Just as Jimi was about to lay into those simulated bombs and machine guns, an orchestra took over and picked up where the melody had left off. Then, just when you knew Jimi’s message was wrapping up and he was going to finish those last notes true to the melody, the orchestra dropped out and let him wind up the song. It was the worst mash up ever. The classic poker tell that gave you a glimpse into America’s hypocrisy. The worst trampling of patriotism and what so many fought and died for…the freedom of expression. Now, generations of young Americans will never know the full breadth of that version of that song done by that genius. They’ll walk around thinking that long-dead black musician was honoring this country when he played the anthem. Come to think of it, I guess he was….he just wasn’t honoring its actions. And these young Americans will walk around in the quiet lull of complacency and disinformation, fooled into thinking everything will be ok if we just have enough sparklers, don’t overcook our hamburgers and listen to one more Usher song before being herded home.

{ 11 comments… read them below or add one }

1 Erin Zohrehie July 5, 2013

Great piece. I feel the same way when I see young Americans rockin out to “born in the USA” doesn’t anyone listen to the lyrics or pay attention to why the song was written?


2 Katie Pizzuto July 5, 2013

Precisely. As i watched i said there was no way they’d play the whole thing and sure enough i was right!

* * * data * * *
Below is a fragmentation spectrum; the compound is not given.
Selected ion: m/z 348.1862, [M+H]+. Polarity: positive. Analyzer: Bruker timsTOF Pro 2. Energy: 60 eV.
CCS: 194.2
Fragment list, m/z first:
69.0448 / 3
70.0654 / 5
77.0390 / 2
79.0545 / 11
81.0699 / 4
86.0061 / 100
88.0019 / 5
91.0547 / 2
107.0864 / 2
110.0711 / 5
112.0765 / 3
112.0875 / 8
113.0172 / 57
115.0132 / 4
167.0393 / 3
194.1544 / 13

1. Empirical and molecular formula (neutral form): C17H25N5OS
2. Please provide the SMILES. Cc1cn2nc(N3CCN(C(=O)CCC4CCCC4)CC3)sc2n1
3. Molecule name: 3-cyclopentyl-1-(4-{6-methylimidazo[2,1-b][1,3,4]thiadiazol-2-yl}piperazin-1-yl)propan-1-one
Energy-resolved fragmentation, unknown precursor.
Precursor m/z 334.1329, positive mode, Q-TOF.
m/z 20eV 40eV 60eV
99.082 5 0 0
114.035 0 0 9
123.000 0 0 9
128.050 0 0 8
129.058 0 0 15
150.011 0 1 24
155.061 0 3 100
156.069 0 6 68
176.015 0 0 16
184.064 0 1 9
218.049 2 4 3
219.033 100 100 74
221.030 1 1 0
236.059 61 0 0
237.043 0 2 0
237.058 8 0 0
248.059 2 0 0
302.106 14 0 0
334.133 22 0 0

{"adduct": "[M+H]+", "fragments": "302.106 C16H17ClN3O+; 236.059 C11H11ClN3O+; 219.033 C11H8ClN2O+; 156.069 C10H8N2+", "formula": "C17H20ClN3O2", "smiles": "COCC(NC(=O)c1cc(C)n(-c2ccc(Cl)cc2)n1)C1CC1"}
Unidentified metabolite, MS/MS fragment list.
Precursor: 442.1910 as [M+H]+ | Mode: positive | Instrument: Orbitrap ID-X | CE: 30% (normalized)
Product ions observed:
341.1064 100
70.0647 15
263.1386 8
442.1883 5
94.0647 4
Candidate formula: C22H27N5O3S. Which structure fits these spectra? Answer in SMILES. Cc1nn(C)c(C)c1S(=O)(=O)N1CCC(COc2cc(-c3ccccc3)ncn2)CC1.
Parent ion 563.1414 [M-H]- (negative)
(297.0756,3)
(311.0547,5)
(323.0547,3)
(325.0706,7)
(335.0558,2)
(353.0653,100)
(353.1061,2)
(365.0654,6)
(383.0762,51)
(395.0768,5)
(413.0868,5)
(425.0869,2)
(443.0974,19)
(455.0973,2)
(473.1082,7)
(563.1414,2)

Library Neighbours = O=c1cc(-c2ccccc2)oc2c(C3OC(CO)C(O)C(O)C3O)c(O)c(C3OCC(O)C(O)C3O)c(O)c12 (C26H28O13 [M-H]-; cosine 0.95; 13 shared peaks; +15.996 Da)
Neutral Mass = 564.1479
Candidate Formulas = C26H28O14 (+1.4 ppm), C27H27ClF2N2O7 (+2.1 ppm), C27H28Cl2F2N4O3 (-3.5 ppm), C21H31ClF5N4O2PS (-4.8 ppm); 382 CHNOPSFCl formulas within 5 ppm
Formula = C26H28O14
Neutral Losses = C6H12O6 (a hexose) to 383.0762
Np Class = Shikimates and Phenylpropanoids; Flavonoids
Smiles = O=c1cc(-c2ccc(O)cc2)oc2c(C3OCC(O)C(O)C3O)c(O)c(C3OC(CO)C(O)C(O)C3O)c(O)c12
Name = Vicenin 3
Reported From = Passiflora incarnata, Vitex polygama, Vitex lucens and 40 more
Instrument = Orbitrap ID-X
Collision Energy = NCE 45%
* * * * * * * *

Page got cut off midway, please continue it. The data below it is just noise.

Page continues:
3 coupe 60 July 5, 2013

Excellent thoughts Katie…BTW…I’m more for a return to Sousa kinda guy for that sort of thing…though I will also admit that I never find fireworks very interesting


4 Katie Pizzuto July 5, 2013

I was asleep 10 minutes into it. And at least Sousa’s music made sense for the moment. Usher’s “Yeah” however hypnotic, is hardly patriotic 🙂


5 Ida July 5, 2013

Katie, the music DID suck. Usher? Songs had no connection to the event except Macy’s pandering to the Millenials, a customer base they are aggressively pursuing. Are consumers that pliable that they will say, Oh yeah, Macy’s played Usher at the fireworks and now I’m going to rush in and buy crap I don’t like . Delusional marketing at its best.


6 Katie Pizzuto July 6, 2013

That is PRECISELY what they were doing and it was horrible….now had they played Iron Maiden’s The Trooper or The Roots Duck Down that would have lured me in to Macy’s LOL! It was embarrassing.


7 Katie Pizzuto July 6, 2013

By the way, Usher helped curate the playlist this year. Explains a lot, but not the mash up of the anthem


8 Mike July 6, 2013

The Souza’s don’t like the Sousa’s


9 Katie Pizzuto July 6, 2013

LMFAO. Well said.


10 coupe 60 July 9, 2013

At least it wasn’t Kanye

11 Katie Pizzuto July 9, 2013

The way America is looking right now maybe it shoulda been Public Enemy.